Our Sacred Garden

A Healthy Garden is a Healthy Life

1oz Guayusa Tea; Ilex Guayusa, Organic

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Estimated to arrive by Fri, Mar 2nd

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The item could arrive as early as Thu, Mar 1st.
Actual delivery times may vary.

FREE via USPS First Class Mail (2 to 3 business days) to United States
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15 in stock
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Full refund available within 30 days

Item details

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Our Sacred Garden
Active Ingredients
Guayusa Leaf

About this item

Balanced Energy 

Guayusa offers more caffeine than tea, yet less than coffee. It contains other stimulants in the same family as caffeine, such as theophylline-- a clarifying and uplifting compound also found in green tea; and theobromine, a stimulant found in dark chocolate offering a pleasant feeling. This unique mix of caffeine, theophylline, and theobromine is what gives the balanced energy effect without nervous jitters and resultant crashes. Guayusa has what it takes to get you going, while stabilizing the release of caffeine in your blood; is easy on the stomach and doesn’t cause the stomach discomfort sometimes associated with drinking coffee. 

Packed Full of Nutrients

Guayusa contains 50% more antioxidants than green tea, and is full of polyphenols, flavonoids, and saponins. These compounds offer a range of holistic health benefits, from calming the nervous system to cardiovascular health: 

• Polyphenols: studies confirmed one cup of guayusa has 30% more polyphenols than a cup of green tea

• Saponins 

• Theanine: an amino acid compound

• It also contains the minerals potassium, magnesium, calcium, zinc and chromium and vitamins D & C. 

Traditional Uses & Cultural Heritage 

The indigenous Kichwa say guayusa is so captivating that visitors are warned once they drink it, they will always return to the Ecuadorian Jungle. Spiritually, elders say guayusa helps dream recall. Traditionally, indigenous families woke up at dawn to drink guayusa around their communal fire until sunrise. The elders taught the youth about ancestral myths, hunting techniques, and social values, and about what it means to be “Runa” in the indigenous cosmovision. Community shamans, known as yachaks or rukus in Kichwa, will also play a traditional bamboo flute (known as kena) and a two-sided weasel-skin drum, and sing soft rhythmic songs during these early morning hours. The shamans also interpret dreams from the previous night, and make recommendations to guide the community and help them live in harmony with the rainforest. After drinking the first gourds of guayusa, children are often sent to go bathe in the river and receive its strength and cleansing for the day to come. Guayusa induces lucid dreaming and is known as the "watchman's plant," since even when sleeping you are aware of your surroundings. Guayusa was used to sharpen senses and keep hunters awake during hunting trips. The guayusa ritual continues to be a cornerstone of in some parts of Kichwa culture, bringing family and community together around the simple experience of drinking tea. Guayusa needs a diverse ecological habitat to grow. Its cultivation creates economic incentives for farmers to maintain the rainforest. The market created by sellers and drinkers requires farmers to actively reforest degraded lands in the Amazon. Buying guayusa at fair trade prices promotes organic agro-forestry as an alternative and more sustainable agricultural practice to slash and burn agriculture and deforestation.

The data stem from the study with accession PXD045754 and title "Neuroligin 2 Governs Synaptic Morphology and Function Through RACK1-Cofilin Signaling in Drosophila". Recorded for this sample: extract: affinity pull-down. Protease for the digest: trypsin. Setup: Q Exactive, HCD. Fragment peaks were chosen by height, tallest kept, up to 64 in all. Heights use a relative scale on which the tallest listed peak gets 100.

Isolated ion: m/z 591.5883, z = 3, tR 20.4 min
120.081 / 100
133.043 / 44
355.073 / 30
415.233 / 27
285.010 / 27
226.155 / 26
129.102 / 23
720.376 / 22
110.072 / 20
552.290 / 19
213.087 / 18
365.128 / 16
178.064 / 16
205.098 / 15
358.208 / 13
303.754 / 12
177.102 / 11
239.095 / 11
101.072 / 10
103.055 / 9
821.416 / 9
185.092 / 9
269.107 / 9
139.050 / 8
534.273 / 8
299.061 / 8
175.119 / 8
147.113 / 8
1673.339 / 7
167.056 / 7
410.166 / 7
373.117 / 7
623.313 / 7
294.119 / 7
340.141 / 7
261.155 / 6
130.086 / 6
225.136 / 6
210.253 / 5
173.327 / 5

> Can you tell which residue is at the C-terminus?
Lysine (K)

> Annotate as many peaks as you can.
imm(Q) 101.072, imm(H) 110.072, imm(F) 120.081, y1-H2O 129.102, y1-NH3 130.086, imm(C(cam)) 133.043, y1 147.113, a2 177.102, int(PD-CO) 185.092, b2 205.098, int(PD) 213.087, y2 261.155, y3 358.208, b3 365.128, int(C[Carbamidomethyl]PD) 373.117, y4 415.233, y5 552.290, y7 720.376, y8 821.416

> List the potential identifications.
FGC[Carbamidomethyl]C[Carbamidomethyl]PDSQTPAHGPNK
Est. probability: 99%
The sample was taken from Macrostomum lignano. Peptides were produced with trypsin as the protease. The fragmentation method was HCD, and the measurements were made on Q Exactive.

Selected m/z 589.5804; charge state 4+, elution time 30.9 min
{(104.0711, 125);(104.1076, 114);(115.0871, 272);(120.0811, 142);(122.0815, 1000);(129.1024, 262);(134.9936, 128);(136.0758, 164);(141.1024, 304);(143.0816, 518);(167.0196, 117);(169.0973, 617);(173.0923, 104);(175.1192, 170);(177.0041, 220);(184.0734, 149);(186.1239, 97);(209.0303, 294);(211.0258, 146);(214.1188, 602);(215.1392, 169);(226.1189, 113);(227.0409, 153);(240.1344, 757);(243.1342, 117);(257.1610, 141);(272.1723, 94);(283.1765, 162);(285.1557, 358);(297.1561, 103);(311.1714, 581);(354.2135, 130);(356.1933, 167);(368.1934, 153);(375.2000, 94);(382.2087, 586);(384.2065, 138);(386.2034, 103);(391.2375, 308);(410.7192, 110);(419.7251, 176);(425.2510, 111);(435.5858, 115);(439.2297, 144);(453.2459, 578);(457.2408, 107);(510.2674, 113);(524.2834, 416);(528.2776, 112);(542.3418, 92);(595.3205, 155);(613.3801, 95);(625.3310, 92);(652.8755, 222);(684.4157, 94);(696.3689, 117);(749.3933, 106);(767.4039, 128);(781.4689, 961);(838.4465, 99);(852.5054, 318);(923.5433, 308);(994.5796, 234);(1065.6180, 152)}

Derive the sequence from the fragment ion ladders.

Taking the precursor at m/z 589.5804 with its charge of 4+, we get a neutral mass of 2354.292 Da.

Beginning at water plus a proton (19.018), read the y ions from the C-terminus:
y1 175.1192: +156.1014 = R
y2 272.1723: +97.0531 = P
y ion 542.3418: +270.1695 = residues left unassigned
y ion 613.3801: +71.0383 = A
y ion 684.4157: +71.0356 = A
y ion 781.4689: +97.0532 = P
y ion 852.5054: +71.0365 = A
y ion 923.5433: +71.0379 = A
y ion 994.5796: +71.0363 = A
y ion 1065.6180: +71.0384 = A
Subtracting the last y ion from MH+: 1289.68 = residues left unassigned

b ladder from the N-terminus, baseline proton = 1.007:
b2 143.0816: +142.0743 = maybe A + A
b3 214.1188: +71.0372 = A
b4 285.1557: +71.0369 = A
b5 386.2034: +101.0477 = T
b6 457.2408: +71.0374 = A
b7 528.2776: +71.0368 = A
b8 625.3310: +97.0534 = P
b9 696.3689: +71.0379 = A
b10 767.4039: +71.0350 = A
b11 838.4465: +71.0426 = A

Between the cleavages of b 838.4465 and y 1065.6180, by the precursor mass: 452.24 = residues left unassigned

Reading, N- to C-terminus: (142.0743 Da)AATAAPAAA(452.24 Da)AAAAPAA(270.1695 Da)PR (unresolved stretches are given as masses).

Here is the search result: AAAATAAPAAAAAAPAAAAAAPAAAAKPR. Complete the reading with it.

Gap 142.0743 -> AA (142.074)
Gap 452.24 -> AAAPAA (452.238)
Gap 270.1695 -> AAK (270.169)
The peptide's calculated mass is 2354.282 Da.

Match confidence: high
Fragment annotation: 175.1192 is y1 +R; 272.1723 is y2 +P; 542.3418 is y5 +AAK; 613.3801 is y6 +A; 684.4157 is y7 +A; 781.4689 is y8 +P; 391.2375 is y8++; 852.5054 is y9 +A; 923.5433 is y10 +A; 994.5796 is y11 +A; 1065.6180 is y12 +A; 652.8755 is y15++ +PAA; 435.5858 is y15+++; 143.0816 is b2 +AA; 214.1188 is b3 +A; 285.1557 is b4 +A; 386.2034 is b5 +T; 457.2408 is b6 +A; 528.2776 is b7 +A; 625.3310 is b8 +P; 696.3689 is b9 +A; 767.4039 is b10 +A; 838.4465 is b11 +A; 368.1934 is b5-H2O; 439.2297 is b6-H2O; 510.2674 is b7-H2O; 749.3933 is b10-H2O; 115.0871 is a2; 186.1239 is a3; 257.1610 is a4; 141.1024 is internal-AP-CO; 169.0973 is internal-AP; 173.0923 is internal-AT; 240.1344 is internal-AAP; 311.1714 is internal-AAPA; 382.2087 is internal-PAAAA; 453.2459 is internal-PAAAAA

While many of the indigenous communities in the Ecuadorian Amazon grow coffee or tea (plants imported from other parts of the world), guayusa, in contrast, is a native plant of immense cultural importance and mythological significance. Growing guayusa and sharing it with an international community is a powerful way for the indigenous communities to appreciate their culture and recognize its value in the modern world. By drinking guayusa you give these farmers the opportunity to continue living and evolving as Runa.

Mythic Significance

As a testament to guayusa’s revered status as a powerful plant throughout South America, famous Harvard Ethnobotanist Richard Evans Schultes found a 1,500-year old bundle of guayusa leaves in a medicine man’s tomb high in the Bolivian Andes, far beyond the natural range of the plant.

Jesuit missionaries fell in love with guayusa in the 1700’s, and surrounded many of their missions in Ecuador and Colombia with bright, leafy guayusa trees.

Many indigenous communities say that guayusa is a plant teacher, and forms an important part of their shamanic traditions. Several myths recount how guayusa was the first plant that taught human beings how to dream, and how the ritual of getting up at dawn protects humans from wandering spirits in the night. Guayusa is said to teach people how to conquer fears and have poise and presence through difficulty.

These statements have not been evaluated by the FDA for informational purposes only